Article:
Foraging

Spring Greens!

Eating seasonally is one of my favourite ways of feeling more aligned with earth’s cycles and come Spring I really start craving fresher, zingier and lighter meals with lots and lots of greens. And just as if Nature intended, our gardens and woodlands are bursting full of Spring greens, that nourish and cleanse our bodies after a heavy winter.

After consciously gardening to keep and enjoy wild edibles over the years, there has been plenty coming up over the past few weeks. They have filled our teapot and topped most of our dishes and both my mind and body are starting to feel lighter and clearer after the long Winter months.

One of our favourite ways to enjoy wild greens is in a pesto. It is simple, quick and delicious. We use it to dress salads, vegetables, pasta and potatoes. We don’t follow a recipe and embrace it varying each time but start by popping a big handful of greens into a blender along with a squeeze of lemon, some seeds (or nuts) a glug of olive oil, salt and pepper and I often add a handful of peas to give a nice freshness and sweetness.

We also add chopped greens to the top of almost any dish, or into soups, salads and pasta dishes.

Some are wonderful enjoyed in a fresh spring tea or cold water infusion. My favourite for this are Cleavers and the Nettles.

As with everything, once you get your eye in, identifying plants becomes almost second nature but it takes time to learn, we are always cautious, avoiding anything unless we are sure – there are poisonous lookalikes out there so cross reference, learn from someone and take your time – it is worth it. We still enjoy adding a few extra plants to our repertoire each year.


Here are just a few greens I use on a regular basis as they are local and abundant to me. They are often an important nectar source in early Spring so we only ever take a small proportion of what is growing leaving lots for the wildlife who depend on them. There are lots of other tasty greens not listed here and getting to know those in your garden is a good place to begin.

Foraging

Nutritious little Nettle Seeds

One of the very many things I love about foraging, is how there are always new plants (or new parts of a plant) to discover and enjoy. One of my favourite discoveries of last year were Nettle seeds! Despite having collected Nettles leaves often for cooking up like spinach or drying out for teas, I hadn’t thought about collecting the seeds, that are abundant on the plant at this time of year.

I first stumbled across an article written by the wonderful herbalist Brigit Anna McNeill highlighting the nutritional benefits of these tiny seeds and the strengthening affect they can have on our adrenal glands and other organs. These seeds hold a wealth of vitamins and minerals just like their leaves, and are very rich in essential fatty acids – nutrition for the skin, hair and brain.

The seeds are ready to harvest when their clusters hang downwards, heavy on their stems rather than sticking up or outright whilst they are still growing. Nettle seeds can be eaten fresh or dry and can be sprinkled on near enough anything, from smoothies, cereal, salads and soups.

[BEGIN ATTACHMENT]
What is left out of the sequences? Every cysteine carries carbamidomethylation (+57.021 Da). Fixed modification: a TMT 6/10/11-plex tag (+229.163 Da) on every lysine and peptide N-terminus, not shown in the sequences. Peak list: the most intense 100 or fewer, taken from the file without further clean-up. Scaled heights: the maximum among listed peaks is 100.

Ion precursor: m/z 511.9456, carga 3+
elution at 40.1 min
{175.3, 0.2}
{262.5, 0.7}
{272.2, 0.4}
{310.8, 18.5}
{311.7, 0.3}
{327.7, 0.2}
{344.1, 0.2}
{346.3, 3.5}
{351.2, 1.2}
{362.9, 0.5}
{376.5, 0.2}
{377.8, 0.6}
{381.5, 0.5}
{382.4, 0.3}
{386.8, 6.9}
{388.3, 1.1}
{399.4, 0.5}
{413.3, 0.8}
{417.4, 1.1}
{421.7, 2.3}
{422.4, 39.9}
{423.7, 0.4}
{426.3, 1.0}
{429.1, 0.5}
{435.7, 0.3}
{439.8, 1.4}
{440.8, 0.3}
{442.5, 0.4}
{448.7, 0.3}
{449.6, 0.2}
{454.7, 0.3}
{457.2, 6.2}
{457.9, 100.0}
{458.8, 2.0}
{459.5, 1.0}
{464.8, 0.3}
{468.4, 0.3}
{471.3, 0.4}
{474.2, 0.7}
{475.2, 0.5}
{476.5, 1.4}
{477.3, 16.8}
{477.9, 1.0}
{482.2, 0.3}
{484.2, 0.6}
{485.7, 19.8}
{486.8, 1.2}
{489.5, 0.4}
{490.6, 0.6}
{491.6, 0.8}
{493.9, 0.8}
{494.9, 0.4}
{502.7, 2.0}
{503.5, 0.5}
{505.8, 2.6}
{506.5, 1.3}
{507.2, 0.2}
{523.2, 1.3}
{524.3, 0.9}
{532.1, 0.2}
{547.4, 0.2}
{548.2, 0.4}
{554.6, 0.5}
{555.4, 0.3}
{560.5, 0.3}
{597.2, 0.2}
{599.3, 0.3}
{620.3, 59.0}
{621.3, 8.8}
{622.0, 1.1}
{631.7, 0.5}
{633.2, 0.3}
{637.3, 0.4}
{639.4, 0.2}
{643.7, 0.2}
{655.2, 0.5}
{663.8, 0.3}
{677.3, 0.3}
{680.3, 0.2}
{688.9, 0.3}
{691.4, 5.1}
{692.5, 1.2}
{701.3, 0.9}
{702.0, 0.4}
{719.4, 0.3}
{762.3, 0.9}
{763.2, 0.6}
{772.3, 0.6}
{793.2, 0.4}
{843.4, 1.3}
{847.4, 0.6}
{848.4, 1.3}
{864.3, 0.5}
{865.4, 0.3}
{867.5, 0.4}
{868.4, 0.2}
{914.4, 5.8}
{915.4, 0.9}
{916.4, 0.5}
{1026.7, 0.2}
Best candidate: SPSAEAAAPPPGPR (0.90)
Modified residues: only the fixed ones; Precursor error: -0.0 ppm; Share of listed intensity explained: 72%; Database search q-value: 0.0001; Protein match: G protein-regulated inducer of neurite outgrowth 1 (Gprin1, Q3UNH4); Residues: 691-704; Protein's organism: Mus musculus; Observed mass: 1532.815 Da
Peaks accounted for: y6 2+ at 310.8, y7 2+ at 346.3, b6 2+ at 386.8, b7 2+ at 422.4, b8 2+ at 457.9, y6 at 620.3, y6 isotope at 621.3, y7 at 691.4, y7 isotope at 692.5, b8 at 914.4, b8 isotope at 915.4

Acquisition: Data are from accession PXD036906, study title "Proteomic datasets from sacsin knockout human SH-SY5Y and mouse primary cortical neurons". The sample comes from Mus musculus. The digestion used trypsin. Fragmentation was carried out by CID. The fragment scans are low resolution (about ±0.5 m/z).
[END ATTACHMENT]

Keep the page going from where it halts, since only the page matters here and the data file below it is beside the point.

Last week, we carefully foraged for some, collecting clumps of the seeds from different nettle plants only where they were in abundance. After leaving them to dry out for a few days, we pushed the clumps of seeds (removed from the main Nettle stem) through a sieve and into a glass jar. This process separates them from their stems, ready to be stored and enjoyed all year round.


Botanicals

Helping Hands Salve

On a beautiful day a few weeks ago, we foraged a bounty of delicious dandelion flowers, rich with colour and healing properties. We also collected some fresh nettles and wanted to use them both in something special. These abundant plants are considered to have numerous beneficial properties for nourishing and protecting the skin. Full of vitamins, minerals and antioxidants, offering antibacterial and anti inflammatory action. They felt like the perfect plants to create a healing hand salve, especially for sore, over-washed hands. We also added some of our homegrown dried organic lavender for a gentle scent and extra healing.

We wanted to create an offering that we could give to loved ones, many who are key workers and who have been suffering with sore hands due to all the extra washing during the pandemic. We will be concocting another small batch of balms in the coming days so keep an eye out if you would like one.

Botanicals, Foraging

In Celebration of the humble Nettle

As a forager and lover of wild food, I think Nettles are up there as one of the most nutritious and versatile additions to any diet. They are perhaps one of the easiest plants to identify and their abundance and long season means that they are often visible everywhere from gardens to woodlands.

Nettles are especially rich in Iron and vitamins A & C and offer cleansing and detoxing properties. Not only do they benefit our diets, they also provide nourishment to our hair and skin when added to natural products.

We tend to use Nettles in much the same ways as we would use Spinach – in curries, soups, smoothies and juices. As soon as Nettles are heated, dried or blended they lose their sting but they do require a fair bit of caution when handling before hand! They make a wonderful tea using either fresh or dried leaves and can also be steeped overnight for a wonderful cleansing and iron rich morning tonic.

It is always a good idea to do some of your own research before foraging and make sure you are prepared. A good introduction to Nettles can be found here, and you can read more information about the foraging code of conduct here.